00FFFFFF6414 --> 00008000

Device Name:  PROFILE      
Device Type:  000000
Firmware Rev: 03.98
Volume Size:  0x002600 blocks @ 0x0214 bytes
Spare Blocks: 20
Spares used:  0F
Bad Blocks:   01

*** Spared Blocks:
   0003FE, 00042E, 0005BE, 000D1B
   000D31, 000D5B, 000D71, 000DB1
   0011B1, 0014B1, 0014F1, 001531
   00155B, 001571, 0015B1, 

*** Bad Blocks pending:
   000805, 

Now all bad blocks have been replaced by spares, except for 0x000805. This may be a weak one, so let's scrub on it for a while:

> r0805
 000008056414 --> 00000000
> y
 010008056424 --> 00000000
 010008056424 --> 00000000
 010008056424 --> 00000000
 010008056424 --> 00000000
 010008056424 --> 00000000
 010008056424 --> 00000000
 010008056424 --> 00000000
    (...)
 010008056424 --> 00000000
 010008056424 --> 00000000
 010008056424 --> 00000000
 010008056424 --> 00000000
 010008056424 --> 00000000
 010008056424 --> 00000000
 010008056424 --> 00000000

The "r"ead command acts as a seek -- setting up the controller for the desired block. "y" means loop on write, i.e. the sector is continuously overwritten until a key is pressed.

> g
 00FFFFFF6414 --> 00000000

Device Name:  PROFILE      
Device Type:  000000
Firmware Rev: 03.98
Volume Size:  0x002600 blocks @ 0x0214 bytes
Spare Blocks: 20
Spares used:  0F
Bad Blocks:   00

*** Spared Blocks:
   0003FE, 00042E, 0005BE, 000D1B
   000D31, 000D5B, 000D71, 000DB1
   0011B1, 0014B1, 0014F1, 001531
   00155B, 001571, 0015B1, 
> q

Now the bad block is gone. It may come back later, but then ProFile's R/W firmware will take care of it. A flaw in the magnetic surface is only noticeable if it affects a magnetic flux transition. Therefore it depends on the actual data written whether a block is useable or not.

This was the manual way to format a ProFile -- step by step. UsbWidEx' Low-level format function does the same, but requires less interaction. So does Apple's ProFile 5MB Format/Certify tool running on an Apple ///.

b) Widget Low-level Format

Widget setup UsbWidEx is connected to the Widget and to an USB port. Widget has finished its power-on tests, the ready light is glowing steadily. On the Windows XP PC (with the FTDI driver installed), Hyperterminal is running at 57k6-8-1. Directly after connection, the status LED is red. Pressing any key at the terminal window wakes up UsbWidEx. The status LED goes off and the startup message appears:

UsbWidEx --- ProFile/Widget Debugger V1.02
 (c) Patrick Schaefer, 2012-14

  1 - Backup drive to file
  2 - Restore drive from file
  3 - Low-level format
  4 - Surface scan
  5 - ProFile 5M debugger
  6 - ProFile 10M debugger
  7 - Widget controller debugger
  8 - Widget servo debugger
  9 - Interface line test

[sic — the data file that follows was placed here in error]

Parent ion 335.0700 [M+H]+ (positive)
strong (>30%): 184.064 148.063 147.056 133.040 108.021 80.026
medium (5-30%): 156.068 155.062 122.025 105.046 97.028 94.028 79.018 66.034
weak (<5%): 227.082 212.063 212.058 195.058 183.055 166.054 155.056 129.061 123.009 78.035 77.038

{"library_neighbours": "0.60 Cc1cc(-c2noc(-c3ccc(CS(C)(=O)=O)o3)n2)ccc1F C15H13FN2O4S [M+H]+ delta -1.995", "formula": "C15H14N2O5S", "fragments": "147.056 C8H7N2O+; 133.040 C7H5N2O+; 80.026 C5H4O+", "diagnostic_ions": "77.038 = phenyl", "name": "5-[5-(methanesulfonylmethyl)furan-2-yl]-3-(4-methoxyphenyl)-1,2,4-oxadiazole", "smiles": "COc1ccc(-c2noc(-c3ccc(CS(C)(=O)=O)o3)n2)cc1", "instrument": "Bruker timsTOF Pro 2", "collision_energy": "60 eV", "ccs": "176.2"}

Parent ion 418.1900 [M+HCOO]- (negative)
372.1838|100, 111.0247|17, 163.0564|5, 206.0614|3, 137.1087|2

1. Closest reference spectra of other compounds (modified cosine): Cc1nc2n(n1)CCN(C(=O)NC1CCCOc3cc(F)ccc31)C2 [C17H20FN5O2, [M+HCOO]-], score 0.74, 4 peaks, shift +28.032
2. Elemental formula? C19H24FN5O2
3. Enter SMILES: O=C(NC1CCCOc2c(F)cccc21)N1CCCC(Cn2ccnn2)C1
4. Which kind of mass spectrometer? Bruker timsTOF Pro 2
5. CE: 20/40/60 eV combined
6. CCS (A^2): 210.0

Select function: 3

Low level format:
 
 Drive Type Widget-10    
 FW 1A.45, size 0x4C00 blocks,
 74 spares used, 14 bad blocks pending.


WARNING: this will erase all data on your drive.
         Continue (y/n)? y
Sector offset (0..F, default 0): 
Interleave set (0..5, default 1): 

Checking selftest result...
Recalibrating...
Checking R/W circuit...
Recalibrating...
Formatting..................................................................
............................................................................
............................................................................
............................................................................
............................................................................
............................................................................
............................................................................
.........................
Restarting drive...
Initializung Spare Table...
Restarting drive...
Scanning surface...

Formatting done. Run surface test.

After starting the Low-level format function you will be asked for confirmation. Press <Y> to accept that this will erase any data on your drive, or any other key to abort and try a backup first. Now you can specify the offset between the index mark and the first sector and chose an interleave set. To accept the default values, just press <CR>. This will start the formatting process.

Widget's servo system uses two steps to position the R/W heads on the data tracks. In the first step, the heads are moved while lines on a glass scale attached to the drive frame are counted. This works similar to the quadrature encoders used in motor control systems. In the second step, fine positioning is done by searching the maximum amplitude on the read channel. This is called "automatic track following (ATF)". The difference between the coarse position indicated by the glass scale and the fine position determined from the amplitude maximum is called "track offset" or "ATF offset". Possible values are between -31 and +31.

To format a track, the heads are moved onto it using the coarse positioning system. After that, automatic track following is started and the ATF offset value is requested from the servo board. As long as this value is in the valid range, the new track will be written exactly onto the old one. In case of saturation (-31 or +31) the servo cannot access the perfect position, so the new track will be written slightly next to the old one. For ATF offset values bigger than 16 a warning is generated. Then the track is erased (filled with zeros), sector marks and headers are written and the data field is initialized. This is repeated for the second head, and then for the next cylinder.